Nausicaa as a character is interesting because, from the opening in her idyllic home of the Valley of the Wind as she is thrust out into the more grey areas of the world, she is living on the premise that she has no problems whatsoever, showcasing how her decisions are not always correct or how her nature can sometimes cause more problems than it solves. She learns as the series continues and comes to grips with decisions she is forced to make to stay alive to succeed in her goals. She is human; therefore, the pure white outlook she takes out of the Valley is dyed and grayed even as her outfit is stained with blood. This doesn't lead to her giving up, though. In fact, her conviction becomes stronger as the series goes on, and she accepts the grey nature of the world and that we make our world through everything pure and corrupt, black and the white, and that anything else would not be a real life. While I do love his films though they never push past that bit where Nature seemingly takes over, Nausicaa does, showing that there is no winning or losing in this. There is survival and death.
The scale scope and grand nature of the story is enhanced by the focus on supporting players who hail from all walks of life, factions, genders and ages. Like how Miyazaki doesn't hold back from the stakes for the main character, he accurately portrays the results of this threefold war on people of all stations of life in a level of graphic violence, terror and horror that is really unlike anything else he has done. The book has moments of comedy unlike any I have seen from the creator. One scene in particular - a very gallows scene involving a severed head - is one I don't want to give away.
While this brutality is happening the series manages to keep the wind-blown airy quality of the art that moves into how the characters move through the pages, this action scene for example.
It is a duel to death from the first volume, yet it still reads elegant and visceral and it's astounding to be able to capture those things in an action scene at the same time. This pertains to the entire comic, the way he captures objects in flight or motion is magical.
The series also has strong roots in the incorporation of the past to propel the future; the world is built on the ruins of the civilization that preceded it using the technology found to run their machines. The large forest's 'Sea of Corruption' is a forest that builds upon itself as it purifies the lower levels. The war that sets the story is centered around ancient knowledge and the power gained from it. The religion of one the factions is an amalgamation / telephone game version of the original version that has recently been thought to be expunged by the ruling class.
"To see with eyes unclouded by hate" is the mission statement of Prince Ashitaka from the film Miyazaki made directly after finishing this manga, and it directly relates to the overall theme of this series. There is shit in this world: people act like shit, human nature is not always the most pure, yet there is still great to be found even in that impurity. That impurity is what makes us human, the darker the shadows, the brighter the light must be.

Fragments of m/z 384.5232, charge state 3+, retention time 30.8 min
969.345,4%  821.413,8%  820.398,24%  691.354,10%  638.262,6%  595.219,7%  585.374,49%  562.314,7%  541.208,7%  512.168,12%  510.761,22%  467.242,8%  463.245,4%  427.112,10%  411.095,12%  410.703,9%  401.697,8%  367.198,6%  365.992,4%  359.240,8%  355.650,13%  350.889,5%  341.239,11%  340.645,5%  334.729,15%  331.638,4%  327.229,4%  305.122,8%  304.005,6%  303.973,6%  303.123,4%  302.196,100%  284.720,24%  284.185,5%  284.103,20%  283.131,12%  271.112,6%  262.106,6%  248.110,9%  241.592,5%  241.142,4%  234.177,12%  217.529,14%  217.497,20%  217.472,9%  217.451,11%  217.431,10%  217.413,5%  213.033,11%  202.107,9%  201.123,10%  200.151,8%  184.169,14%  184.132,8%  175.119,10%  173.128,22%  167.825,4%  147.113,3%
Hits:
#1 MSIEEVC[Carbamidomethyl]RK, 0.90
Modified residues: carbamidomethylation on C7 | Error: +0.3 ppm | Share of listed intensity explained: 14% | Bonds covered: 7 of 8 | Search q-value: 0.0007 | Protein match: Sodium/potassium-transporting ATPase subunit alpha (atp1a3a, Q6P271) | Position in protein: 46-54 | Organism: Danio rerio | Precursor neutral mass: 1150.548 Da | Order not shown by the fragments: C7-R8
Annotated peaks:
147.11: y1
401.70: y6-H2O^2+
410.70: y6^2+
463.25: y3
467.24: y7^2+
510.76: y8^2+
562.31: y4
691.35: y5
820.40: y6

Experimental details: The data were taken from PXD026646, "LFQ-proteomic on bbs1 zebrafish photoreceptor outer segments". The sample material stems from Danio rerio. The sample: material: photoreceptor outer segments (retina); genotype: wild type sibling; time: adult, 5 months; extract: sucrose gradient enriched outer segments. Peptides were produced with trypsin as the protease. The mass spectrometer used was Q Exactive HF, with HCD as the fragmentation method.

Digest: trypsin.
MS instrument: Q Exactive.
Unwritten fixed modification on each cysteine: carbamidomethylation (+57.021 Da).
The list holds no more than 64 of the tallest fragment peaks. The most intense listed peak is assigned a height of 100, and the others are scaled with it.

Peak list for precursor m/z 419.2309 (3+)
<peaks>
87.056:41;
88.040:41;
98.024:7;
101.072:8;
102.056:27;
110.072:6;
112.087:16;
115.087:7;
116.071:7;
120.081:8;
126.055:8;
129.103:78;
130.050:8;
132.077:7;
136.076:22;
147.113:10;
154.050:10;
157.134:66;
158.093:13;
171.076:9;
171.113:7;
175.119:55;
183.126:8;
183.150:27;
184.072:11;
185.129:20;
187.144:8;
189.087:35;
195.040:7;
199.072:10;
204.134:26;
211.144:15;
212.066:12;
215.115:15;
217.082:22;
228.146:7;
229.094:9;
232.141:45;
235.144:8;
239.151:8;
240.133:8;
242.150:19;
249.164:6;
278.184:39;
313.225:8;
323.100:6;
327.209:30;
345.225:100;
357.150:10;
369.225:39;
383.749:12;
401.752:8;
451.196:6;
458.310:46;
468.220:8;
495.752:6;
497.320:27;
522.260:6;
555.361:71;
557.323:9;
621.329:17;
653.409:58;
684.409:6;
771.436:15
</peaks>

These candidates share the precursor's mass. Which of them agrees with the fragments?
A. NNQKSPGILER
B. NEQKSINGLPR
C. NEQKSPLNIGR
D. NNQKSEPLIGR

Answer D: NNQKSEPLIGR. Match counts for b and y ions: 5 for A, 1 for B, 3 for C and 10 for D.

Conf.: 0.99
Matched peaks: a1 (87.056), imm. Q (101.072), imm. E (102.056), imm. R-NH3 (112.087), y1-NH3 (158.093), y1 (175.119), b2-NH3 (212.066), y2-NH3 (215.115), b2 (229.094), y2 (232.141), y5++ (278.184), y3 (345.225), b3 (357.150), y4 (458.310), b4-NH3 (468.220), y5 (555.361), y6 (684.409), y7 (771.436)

One final aside ... since I found this cool from a production stand point, some manga try to translate the SFX on the page, yet this book leaves them intact and then has a glossary of the SFX and their translation to English along with page / panel they appear. I found this cool, also it fold outs under the covers that either give world maps or ecological details pertaining to the life in the book.
- - - seduction of the innocent
Shawn Starr / wants you to die
The Furry Trap is what your parents warned you about. It's what Fredric Wertham warned America about. And it's what comics have desperately needed for a long, long time. It's funny, brutal, obscene, demented, subversive, horrific and everything else that the Senate Subcommittee on Juvenile Delinquency was told comics could be, but never were. Simmons takes the best of Johnny Ryan's work, its rawness and "burn the world to the ground" humor, and adds another layer of dread and sophistication to it, creating a work that is somehow even more profane. Every page flip is done with the knowledge that something terrible is going to happen, but where Simmons excels is that you're left unsure if the next page is going to show an image that will disturb your very core, or make you cry with laughter. He turns the flipping of a page into an act of abject horror.
With the exception of a "little" soliciting hiccup, nothing in this book's content could be confused with an all-ages work. The slasher movie inspired bloody footprint trail on the front cover, the nude blood drenched figures on the back cover and the stark red "ADULTS ONLY" underneath, all make this fact explicit. This book is not for children, but yet, for those first five pages of In The Land Of Magic, it very well may be, and that's the horrifying thing. Everything about the book as a physical object tells you it won't be, but the first story in this collection subverts your expectations for just long enough to make you wonder "what's the big deal? this just looks like some more of that sword and sorcery bullshit all those kids are into," and then everything goes wrong. A dragon is disemboweled on panel and the evil wizard is throat-raped over the course of eight pages by the handsome prince who keeps insisting that it's "SO FUCKING GOOD" even though all you want to do is go hide behind a bush like his fairy princess and forget any of this ever happened. But Simmons won't let you, because this is just the beginning of what’s to come. A template.
Simmons takes the normal, the stale, and adds an "edge" like none other, taking the tropes of each genre to the edge of a sharp cliff and then hurling them off so he can re-examine their splattered remains. Stories of leaving "A land of beauty...A land of wonder...A land of magic" and coming upon something darker, become more than just "kinda moody" pieces of literature under Simmons pen, they become apocalyptic.
Batman, the most brooding and dark character in comics for the past thirty years is taken one step further, past the fascist fantasy of Frank Miller's Dark Knight Returns, and into the realm of the Joker in Mark of the Bat. If as so many people tell me, the Joker is simply an inversion of Batman then what could possibly be darker than turning Batman into the him and not, as in, The Killing Joke were the two are merely equated. I mean he becomes the Joker. Batman creates a device to maim and mutilate his victims by removing the skin from their jaw and putting a permanent "smile" on their faces. A mark of the bat to distinguish them from the good. Dreamed up on the rooftops he now calls home.
And the record spins on and on. Chester Brown surrealist horror stories turn into the next arc of Crossed staring a character named Cockbone who ejaculates a intoxicating drug that’s described as an “eight hour trip to heaven” by his mother. Local legends turn into tales of acceptance just before everyone's ripped limb from limb, and a trip to the movies ends with someone shoving blood drenched shit on the main-characters pants. Simmons brings the edge, and no one else can match him.
It's The Furry Trap, and the fun begins now.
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go buy the book Shawn wrote about.